The oncologist, however, did not seem too impressed. Although he had her case folder in front of him, he made no move to open it. Instead, he picked up a notepad bearing the logo of a pharmaceutical giant in one corner, tore off a sheet and turned it over. With a pen he drew a tangled mass from which some wavy lines branched out, all converging in the same direction, an inch or so away. He went on speaking slowly, not taking his eyes off the paper, weighing his words with each pen stroke. She had the impression that this was not the first time he was drawing that illustration, and her aspirations of being a special patient unraveled. How many other bodies had those lines represented? How many lives that tangled mass?  

“Like all nascent living things, your new formation needs resources, and it went looking for them in your left lung. We call them metastases, but you have to imagine them as oil wells in Iraq.” 

“We call them,” he had said. We who, she thought, imagining a standing panel of experts who somewhere in the Great Castle of Oncology established the nomenclature for tragedies occurring in the bodies of human beings around the world. The doctor’s pen stopped at the last line when it was even with the others and cauterized them all with a small asterisk. The gesture was almost physically painful to her, but she tried not to show it. For reasons that escaped her, she instinctively felt that she had to be the one to reassure him. A brief, nervous laugh seemed appropriate in response to his geopolitical reference. A tasteful, blue cotton cuff peeked out from the doctor’s white coat sleeve as she followed his hand, pale but firm, behind the Plexiglas. During the first part of the visit she had felt it warm in contact with her skin, so she thought it must still be that way on the pen, while she watched it trace the outline of a rudimentary sketch of her compromised internal organs on the paper.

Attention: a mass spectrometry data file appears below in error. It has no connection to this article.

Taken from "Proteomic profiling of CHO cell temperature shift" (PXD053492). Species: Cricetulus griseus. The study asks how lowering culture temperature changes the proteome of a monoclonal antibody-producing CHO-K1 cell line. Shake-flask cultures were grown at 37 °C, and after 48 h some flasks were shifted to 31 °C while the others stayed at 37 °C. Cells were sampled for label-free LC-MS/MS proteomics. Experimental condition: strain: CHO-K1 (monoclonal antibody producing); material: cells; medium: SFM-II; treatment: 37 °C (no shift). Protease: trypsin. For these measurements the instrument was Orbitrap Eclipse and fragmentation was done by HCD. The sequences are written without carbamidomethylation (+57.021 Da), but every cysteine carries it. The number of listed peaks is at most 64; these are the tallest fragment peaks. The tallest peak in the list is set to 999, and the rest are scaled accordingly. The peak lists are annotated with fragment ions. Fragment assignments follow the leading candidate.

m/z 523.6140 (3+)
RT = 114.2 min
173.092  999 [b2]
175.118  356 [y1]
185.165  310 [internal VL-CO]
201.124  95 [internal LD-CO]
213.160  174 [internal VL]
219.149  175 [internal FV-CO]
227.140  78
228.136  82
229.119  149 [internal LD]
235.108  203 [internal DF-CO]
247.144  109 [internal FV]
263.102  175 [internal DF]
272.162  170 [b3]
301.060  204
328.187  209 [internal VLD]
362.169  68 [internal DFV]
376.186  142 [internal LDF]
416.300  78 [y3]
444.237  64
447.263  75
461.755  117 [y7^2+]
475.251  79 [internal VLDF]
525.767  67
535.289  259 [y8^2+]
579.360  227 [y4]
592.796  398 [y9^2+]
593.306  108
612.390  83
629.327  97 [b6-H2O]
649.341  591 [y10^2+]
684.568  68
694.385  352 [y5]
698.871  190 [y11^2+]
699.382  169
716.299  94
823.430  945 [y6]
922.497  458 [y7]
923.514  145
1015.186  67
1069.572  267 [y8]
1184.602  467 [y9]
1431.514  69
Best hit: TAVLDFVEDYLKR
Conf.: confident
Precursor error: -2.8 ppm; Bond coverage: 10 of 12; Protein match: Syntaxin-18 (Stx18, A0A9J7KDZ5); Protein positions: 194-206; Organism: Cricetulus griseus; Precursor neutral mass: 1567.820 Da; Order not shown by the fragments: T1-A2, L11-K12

“The first medication you will take is a daily one, two tablets morning and night, and its purpose is to dry up those wells: without resources it becomes weak… you understand.”  

The doctor took his eyes off the paper and this time looked directly at her. She understood.  

“The second drug is an IV drip that you must have every twenty-one days, whose function is to stimulate your immune system to react against the cells of the new formation, preventing them from developing further.”  

“Is it chemo?”  

“You won’t lose your hair, if that’s what you’re concerned about.”  

No, that was not what worried her. The character block and its sound – am – kept flashing in her head like the neon sign at a kebab shop.  

“You will be undergoing biopharmaceutical immunotherapy. As I showed you, it is not directly aimed at the neoplasia. Its objective is to elicit your body’s natural response. If the kidney doesn’t cause us any problems, there’s no reason for us to go bothering it.”